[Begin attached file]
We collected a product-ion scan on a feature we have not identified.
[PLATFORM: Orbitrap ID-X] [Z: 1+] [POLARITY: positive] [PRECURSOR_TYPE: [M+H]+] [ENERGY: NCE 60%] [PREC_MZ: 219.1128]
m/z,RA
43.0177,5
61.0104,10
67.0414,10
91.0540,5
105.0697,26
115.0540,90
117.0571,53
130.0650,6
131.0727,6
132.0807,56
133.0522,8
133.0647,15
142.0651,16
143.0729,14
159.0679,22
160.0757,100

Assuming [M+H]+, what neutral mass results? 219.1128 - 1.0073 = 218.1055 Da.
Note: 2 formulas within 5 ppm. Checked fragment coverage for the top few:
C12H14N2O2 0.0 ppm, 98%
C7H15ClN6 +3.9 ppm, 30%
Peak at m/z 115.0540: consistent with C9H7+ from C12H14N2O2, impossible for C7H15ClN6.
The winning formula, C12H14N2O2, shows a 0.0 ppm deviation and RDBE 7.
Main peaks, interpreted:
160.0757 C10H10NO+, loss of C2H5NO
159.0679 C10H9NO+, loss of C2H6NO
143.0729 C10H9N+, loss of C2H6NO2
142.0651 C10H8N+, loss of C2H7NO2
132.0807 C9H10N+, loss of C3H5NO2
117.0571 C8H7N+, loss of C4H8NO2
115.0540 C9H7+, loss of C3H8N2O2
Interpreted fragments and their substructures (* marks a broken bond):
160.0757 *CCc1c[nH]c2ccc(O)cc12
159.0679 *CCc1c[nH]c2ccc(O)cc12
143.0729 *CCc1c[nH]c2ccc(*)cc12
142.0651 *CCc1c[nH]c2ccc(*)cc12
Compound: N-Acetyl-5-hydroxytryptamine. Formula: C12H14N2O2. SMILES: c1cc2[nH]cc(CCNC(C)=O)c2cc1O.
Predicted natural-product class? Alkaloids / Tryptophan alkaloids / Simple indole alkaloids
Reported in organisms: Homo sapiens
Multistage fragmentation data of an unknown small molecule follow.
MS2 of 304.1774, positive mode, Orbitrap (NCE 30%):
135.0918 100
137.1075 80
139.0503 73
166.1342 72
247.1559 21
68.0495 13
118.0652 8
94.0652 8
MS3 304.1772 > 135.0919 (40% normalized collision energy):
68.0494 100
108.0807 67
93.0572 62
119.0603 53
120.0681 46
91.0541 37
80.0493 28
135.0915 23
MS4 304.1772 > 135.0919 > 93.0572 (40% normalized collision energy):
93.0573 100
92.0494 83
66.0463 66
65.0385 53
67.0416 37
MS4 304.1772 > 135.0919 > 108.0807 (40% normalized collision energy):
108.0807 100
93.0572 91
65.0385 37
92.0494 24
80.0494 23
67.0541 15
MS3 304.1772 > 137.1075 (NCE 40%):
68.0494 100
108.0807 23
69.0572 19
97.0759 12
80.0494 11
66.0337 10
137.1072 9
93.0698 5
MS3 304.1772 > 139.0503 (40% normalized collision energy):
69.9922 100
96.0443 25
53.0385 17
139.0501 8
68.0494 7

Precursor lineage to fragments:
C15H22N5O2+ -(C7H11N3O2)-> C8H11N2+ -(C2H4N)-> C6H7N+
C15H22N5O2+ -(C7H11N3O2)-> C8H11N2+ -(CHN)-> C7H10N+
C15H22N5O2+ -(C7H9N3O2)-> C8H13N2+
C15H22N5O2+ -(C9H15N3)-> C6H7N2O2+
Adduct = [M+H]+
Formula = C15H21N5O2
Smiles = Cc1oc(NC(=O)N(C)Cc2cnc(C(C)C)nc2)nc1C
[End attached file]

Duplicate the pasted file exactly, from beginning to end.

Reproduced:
We collected a product-ion scan on a feature we have not identified.
[PLATFORM: Orbitrap ID-X] [Z: 1+] [POLARITY: positive] [PRECURSOR_TYPE: [M+H]+] [ENERGY: NCE 60%] [PREC_MZ: 219.1128]
m/z,RA
43.0177,5
61.0104,10
67.0414,10
91.0540,5
105.0697,26
115.0540,90
117.0571,53
130.0650,6
131.0727,6
132.0807,56
133.0522,8
133.0647,15
142.0651,16
143.0729,14
159.0679,22
160.0757,100

Assuming [M+H]+, what neutral mass results? 219.1128 - 1.0073 = 218.1055 Da.
Note: 2 formulas within 5 ppm. Checked fragment coverage for the top few:
C12H14N2O2 0.0 ppm, 98%
C7H15ClN6 +3.9 ppm, 30%
Peak at m/z 115.0540: consistent with C9H7+ from C12H14N2O2, impossible for C7H15ClN6.
The winning formula, C12H14N2O2, shows a 0.0 ppm deviation and RDBE 7.
Main peaks, interpreted:
160.0757 C10H10NO+, loss of C2H5NO
159.0679 C10H9NO+, loss of C2H6NO
143.0729 C10H9N+, loss of C2H6NO2
142.0651 C10H8N+, loss of C2H7NO2
132.0807 C9H10N+, loss of C3H5NO2
117.0571 C8H7N+, loss of C4H8NO2
115.0540 C9H7+, loss of C3H8N2O2
Interpreted fragments and their substructures (* marks a broken bond):
160.0757 *CCc1c[nH]c2ccc(O)cc12
159.0679 *CCc1c[nH]c2ccc(O)cc12
143.0729 *CCc1c[nH]c2ccc(*)cc12
142.0651 *CCc1c[nH]c2ccc(*)cc12
Compound: N-Acetyl-5-hydroxytryptamine. Formula: C12H14N2O2. SMILES: c1cc2[nH]cc(CCNC(C)=O)c2cc1O.
Predicted natural-product class? Alkaloids / Tryptophan alkaloids / Simple indole alkaloids
Reported in organisms: Homo sapiens
Multistage fragmentation data of an unknown small molecule follow.
MS2 of 304.1774, positive mode, Orbitrap (NCE 30%):
135.0918 100
137.1075 80
139.0503 73
166.1342 72
247.1559 21
68.0495 13
118.0652 8
94.0652 8
MS3 304.1772 > 135.0919 (40% normalized collision energy):
68.0494 100
108.0807 67
93.0572 62
119.0603 53
120.0681 46
91.0541 37
80.0493 28
135.0915 23
MS4 304.1772 > 135.0919 > 93.0572 (40% normalized collision energy):
93.0573 100
92.0494 83
66.0463 66
65.0385 53
67.0416 37
MS4 304.1772 > 135.0919 > 108.0807 (40% normalized collision energy):
108.0807 100
93.0572 91
65.0385 37
92.0494 24
80.0494 23
67.0541 15
MS3 304.1772 > 137.1075 (NCE 40%):
68.0494 100
108.0807 23
69.0572 19
97.0759 12
80.0494 11
66.0337 10
137.1072 9
93.0698 5
MS3 304.1772 > 139.0503 (40% normalized collision energy):
69.9922 100
96.0443 25
53.0385 17
139.0501 8
68.0494 7

Precursor lineage to fragments:
C15H22N5O2+ -(C7H11N3O2)-> C8H11N2+ -(C2H4N)-> C6H7N+
C15H22N5O2+ -(C7H11N3O2)-> C8H11N2+ -(CHN)-> C7H10N+
C15H22N5O2+ -(C7H9N3O2)-> C8H13N2+
C15H22N5O2+ -(C9H15N3)-> C6H7N2O2+
Adduct = [M+H]+
Formula = C15H21N5O2
Smiles = Cc1oc(NC(=O)N(C)Cc2cnc(C(C)C)nc2)nc1C